On May 13, 2000, the law was endorsed by the Union Cabinet, and on May 17, 2000, the Information Technology Law was adopted by both chambers of the Indian Parliament. On June 9, 2000, the President gave his approval to the bill, which became the Information Technology Act of 2000. On October 17, 2000, the Act became effective.

The IT Act, 2000, needed to be revised in order to include new categories of cyber offenses and close other gaps that prevented the law's effective enforcement as technology advanced and new ways to commit crimes, including computers and the internet, emerged. [Indian Cyber Security]


The IT Act of the 2000s:

Section 43 imposes financial penalties on those found guilty of deliberately erasing data without the owner's permission, tampering with, or stealing a computer system or network.

 Section 66: This provision outlines the life sentence that is imposed for online cyberterrorism that jeopardizes the unity, integrity, security, or sovereignty of India.

 Expanding the scope of cybersecurity

The Information Technology Amendment Act 2008 (IT Act 2008) was enacted in October 2008, and it was welcomed as an innovative and long-awaited move toward a better cybersecurity framework in India.

 The IT Act of 2008 expanded the definition of cybercrime and the verification of digital signing by adding new phrases that were updated and reinterpreted for modern usage. Additionally, it holds businesses accountable for data breaches and strongly encourages them to implement enhanced security practices. Anyone who uses computer resources, computer networks, or other data forms and information technology in India must comply with the IT Act of 2008, which also applies to businesses and big, medium, and small organizations that act as intermediaries. Internet, network, and (registered) telecom service companies are also included. Also, it includes non-Indian foreign organizations operating in the country.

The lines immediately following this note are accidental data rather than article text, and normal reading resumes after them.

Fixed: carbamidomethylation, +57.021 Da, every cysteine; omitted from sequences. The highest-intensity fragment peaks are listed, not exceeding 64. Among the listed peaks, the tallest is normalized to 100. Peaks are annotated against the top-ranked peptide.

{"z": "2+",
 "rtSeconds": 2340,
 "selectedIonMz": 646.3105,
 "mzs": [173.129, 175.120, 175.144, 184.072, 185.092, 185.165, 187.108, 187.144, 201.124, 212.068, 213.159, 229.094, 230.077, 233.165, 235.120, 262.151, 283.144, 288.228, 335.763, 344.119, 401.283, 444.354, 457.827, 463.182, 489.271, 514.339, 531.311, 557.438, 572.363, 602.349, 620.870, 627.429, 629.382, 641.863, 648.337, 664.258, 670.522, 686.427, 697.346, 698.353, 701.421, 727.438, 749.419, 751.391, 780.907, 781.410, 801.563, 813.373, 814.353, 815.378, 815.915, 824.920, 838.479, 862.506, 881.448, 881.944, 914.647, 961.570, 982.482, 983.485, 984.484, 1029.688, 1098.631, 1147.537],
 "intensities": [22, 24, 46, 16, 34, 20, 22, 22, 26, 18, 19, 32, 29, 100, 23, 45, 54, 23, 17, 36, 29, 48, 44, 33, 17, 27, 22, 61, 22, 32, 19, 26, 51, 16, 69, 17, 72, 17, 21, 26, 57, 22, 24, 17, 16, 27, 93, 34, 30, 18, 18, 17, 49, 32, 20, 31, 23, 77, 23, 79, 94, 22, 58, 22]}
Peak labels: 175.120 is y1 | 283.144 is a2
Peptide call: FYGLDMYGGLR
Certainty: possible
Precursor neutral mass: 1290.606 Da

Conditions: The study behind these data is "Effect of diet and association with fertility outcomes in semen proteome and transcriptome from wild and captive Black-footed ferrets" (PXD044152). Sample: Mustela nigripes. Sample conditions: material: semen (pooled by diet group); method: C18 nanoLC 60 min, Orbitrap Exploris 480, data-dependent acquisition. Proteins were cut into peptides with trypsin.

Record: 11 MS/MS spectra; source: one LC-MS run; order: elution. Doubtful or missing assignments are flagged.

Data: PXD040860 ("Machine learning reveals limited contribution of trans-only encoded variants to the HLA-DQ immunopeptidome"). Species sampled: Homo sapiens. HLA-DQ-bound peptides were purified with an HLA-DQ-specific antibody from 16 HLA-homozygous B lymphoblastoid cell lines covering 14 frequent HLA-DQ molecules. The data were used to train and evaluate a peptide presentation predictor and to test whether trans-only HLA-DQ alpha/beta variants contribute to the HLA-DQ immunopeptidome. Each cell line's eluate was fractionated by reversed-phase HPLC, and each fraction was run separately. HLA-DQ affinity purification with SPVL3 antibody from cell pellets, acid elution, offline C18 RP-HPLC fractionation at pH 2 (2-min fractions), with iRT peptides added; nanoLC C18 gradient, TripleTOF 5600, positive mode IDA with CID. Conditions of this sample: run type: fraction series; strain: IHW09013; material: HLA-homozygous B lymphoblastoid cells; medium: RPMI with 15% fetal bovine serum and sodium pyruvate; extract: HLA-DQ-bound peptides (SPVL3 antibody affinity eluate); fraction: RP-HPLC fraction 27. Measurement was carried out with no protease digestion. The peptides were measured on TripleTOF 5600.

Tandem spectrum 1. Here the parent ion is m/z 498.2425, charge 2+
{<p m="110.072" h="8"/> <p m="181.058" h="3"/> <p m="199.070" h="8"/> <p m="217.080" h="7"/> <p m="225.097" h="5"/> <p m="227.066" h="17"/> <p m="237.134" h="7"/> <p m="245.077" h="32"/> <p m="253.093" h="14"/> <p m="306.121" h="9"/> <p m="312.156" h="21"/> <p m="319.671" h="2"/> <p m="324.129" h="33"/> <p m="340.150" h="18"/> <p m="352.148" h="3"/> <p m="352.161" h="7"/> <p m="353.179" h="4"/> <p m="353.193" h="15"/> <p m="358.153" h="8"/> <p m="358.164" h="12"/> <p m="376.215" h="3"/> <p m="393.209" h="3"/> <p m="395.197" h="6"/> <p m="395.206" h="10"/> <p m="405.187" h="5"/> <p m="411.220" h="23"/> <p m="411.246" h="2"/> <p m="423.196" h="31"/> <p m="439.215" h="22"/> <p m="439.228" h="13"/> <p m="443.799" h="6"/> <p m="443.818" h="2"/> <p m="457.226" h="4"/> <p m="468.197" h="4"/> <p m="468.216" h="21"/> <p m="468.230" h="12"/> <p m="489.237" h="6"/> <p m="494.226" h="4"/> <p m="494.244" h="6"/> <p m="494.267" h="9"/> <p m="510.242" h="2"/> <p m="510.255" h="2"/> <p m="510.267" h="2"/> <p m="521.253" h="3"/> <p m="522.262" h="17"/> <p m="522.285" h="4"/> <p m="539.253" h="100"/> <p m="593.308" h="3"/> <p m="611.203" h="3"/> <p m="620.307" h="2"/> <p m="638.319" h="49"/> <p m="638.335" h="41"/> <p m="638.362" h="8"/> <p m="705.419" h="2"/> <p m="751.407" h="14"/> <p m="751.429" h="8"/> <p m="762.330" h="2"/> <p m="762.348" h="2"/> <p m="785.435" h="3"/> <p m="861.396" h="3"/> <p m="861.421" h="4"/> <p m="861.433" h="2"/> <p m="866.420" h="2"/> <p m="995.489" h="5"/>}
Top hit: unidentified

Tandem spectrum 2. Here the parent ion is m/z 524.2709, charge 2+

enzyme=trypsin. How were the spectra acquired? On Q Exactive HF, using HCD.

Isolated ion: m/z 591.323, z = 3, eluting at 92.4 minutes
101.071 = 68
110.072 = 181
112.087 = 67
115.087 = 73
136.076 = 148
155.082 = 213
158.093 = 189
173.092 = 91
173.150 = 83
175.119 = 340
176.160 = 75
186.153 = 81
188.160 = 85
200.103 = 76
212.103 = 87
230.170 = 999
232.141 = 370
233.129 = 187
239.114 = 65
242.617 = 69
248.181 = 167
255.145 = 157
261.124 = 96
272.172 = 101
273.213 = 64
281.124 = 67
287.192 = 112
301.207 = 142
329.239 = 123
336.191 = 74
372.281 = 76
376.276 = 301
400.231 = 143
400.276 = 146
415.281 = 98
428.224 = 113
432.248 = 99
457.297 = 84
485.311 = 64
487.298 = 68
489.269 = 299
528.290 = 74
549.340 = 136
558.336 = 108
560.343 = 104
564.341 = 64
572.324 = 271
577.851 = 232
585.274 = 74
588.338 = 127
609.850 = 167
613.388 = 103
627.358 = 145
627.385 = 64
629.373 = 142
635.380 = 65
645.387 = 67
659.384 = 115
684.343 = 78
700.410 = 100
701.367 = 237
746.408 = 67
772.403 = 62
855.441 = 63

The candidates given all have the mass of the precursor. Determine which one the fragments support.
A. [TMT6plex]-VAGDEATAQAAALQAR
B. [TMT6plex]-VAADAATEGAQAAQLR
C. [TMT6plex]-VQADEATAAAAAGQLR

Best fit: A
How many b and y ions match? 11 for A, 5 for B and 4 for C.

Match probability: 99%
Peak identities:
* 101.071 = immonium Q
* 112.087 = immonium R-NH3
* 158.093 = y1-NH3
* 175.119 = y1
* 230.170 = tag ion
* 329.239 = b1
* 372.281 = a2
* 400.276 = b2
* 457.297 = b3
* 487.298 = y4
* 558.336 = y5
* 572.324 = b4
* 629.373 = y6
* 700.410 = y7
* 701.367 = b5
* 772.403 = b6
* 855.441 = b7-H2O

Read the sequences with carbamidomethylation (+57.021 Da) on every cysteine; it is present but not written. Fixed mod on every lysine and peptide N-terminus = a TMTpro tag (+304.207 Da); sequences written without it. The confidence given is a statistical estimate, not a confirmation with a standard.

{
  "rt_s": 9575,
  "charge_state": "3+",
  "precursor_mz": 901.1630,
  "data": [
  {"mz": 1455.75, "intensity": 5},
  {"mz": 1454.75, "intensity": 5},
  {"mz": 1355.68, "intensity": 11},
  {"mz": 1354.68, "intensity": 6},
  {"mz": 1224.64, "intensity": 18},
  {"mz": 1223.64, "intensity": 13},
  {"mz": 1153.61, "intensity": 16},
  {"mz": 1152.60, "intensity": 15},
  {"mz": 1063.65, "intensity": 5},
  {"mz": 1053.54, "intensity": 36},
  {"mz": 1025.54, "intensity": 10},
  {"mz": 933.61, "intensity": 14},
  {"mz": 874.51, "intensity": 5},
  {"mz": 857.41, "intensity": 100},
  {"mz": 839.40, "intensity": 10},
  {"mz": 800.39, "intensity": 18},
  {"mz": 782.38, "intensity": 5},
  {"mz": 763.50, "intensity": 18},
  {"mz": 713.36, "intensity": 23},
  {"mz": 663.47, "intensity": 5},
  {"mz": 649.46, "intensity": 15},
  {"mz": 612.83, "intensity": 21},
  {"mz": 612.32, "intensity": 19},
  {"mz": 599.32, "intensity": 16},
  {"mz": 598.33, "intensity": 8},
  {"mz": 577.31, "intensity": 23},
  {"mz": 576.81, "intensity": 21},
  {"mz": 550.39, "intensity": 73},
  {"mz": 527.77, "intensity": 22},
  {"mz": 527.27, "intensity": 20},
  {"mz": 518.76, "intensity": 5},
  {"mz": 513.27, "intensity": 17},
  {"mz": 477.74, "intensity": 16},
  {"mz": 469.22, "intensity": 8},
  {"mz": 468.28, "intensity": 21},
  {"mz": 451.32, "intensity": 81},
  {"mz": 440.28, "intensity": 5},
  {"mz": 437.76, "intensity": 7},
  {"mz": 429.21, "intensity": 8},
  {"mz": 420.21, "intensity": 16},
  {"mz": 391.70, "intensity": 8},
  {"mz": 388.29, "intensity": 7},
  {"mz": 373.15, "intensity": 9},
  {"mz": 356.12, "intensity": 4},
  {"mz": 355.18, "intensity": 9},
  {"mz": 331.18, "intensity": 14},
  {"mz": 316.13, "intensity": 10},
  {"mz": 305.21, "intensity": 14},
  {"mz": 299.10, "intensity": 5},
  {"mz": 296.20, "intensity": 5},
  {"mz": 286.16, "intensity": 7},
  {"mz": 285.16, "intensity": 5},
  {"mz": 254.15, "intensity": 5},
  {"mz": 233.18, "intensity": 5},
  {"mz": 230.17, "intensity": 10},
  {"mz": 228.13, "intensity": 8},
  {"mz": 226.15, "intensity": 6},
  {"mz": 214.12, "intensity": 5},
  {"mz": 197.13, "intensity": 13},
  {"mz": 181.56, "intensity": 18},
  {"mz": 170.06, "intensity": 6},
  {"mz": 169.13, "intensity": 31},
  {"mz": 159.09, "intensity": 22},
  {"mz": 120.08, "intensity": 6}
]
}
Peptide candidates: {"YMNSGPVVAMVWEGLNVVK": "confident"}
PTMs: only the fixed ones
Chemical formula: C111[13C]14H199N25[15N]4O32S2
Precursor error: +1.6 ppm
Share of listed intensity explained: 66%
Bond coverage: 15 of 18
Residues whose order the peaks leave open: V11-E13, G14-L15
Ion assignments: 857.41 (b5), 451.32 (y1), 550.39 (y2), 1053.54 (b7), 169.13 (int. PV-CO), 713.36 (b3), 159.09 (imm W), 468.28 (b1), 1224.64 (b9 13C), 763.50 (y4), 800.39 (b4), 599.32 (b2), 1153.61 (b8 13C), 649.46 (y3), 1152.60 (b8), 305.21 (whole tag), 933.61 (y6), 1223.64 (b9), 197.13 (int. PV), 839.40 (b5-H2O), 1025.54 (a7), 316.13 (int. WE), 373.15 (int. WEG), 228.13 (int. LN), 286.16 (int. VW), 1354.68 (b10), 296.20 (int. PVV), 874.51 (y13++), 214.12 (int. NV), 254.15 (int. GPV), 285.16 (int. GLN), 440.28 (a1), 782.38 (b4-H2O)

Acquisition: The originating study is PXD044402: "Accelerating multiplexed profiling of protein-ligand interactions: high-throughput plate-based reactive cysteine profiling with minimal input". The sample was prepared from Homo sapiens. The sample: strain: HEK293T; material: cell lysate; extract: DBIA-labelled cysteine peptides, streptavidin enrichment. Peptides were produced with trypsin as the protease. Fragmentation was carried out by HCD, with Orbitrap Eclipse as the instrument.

The major changes include gateway oversight, revised penalties, and fines for breaches of the law such as defamation, cheating, and distribution of private photos without approval, as well as censorship and speech restrictions. Moreover, in August 2021, the Revamped Distribution Sector Scheme got approval from the government in India. This regulation's main objective is to enhance the cyberinfrastructure via AI-based technologies in order to enhance the operations of DISCOMs (distribution firms). As a consequence, organizations and companies will be more competent to achieve the goals of the framework.


 The Information Technology (Reasonable Security Practices and Procedures and Sensitive Personal Data or Information) Rules 2011 (Privacy Rules) are a further important component of cybersecurity law covered by the IT Act.

 As part of their respective laws, other Indian industries, including financial services, insurance, telecommunications, and healthcare, also have data privacy safeguards.

 IT RULES (2021)

The Ministry of Electronics and Information Technology released the Information Technology (Guidelines for Intermediaries and Digital Media Ethics Code) Rules, 2021, on February 25, 2021, as a substitute for the IT Rules, 2011. A little over a year later, on June 6, 2022, the Indian Ministry of Electronics and IT announced the freshly revised suggested changes to the IT Act in an effort to make it more effective and keep up with the difficulties of the rapidly evolving digital world.

 The new changes aim to provide regular consumers of digital platforms with the option to demand responsibility and seek compensation for their complaints.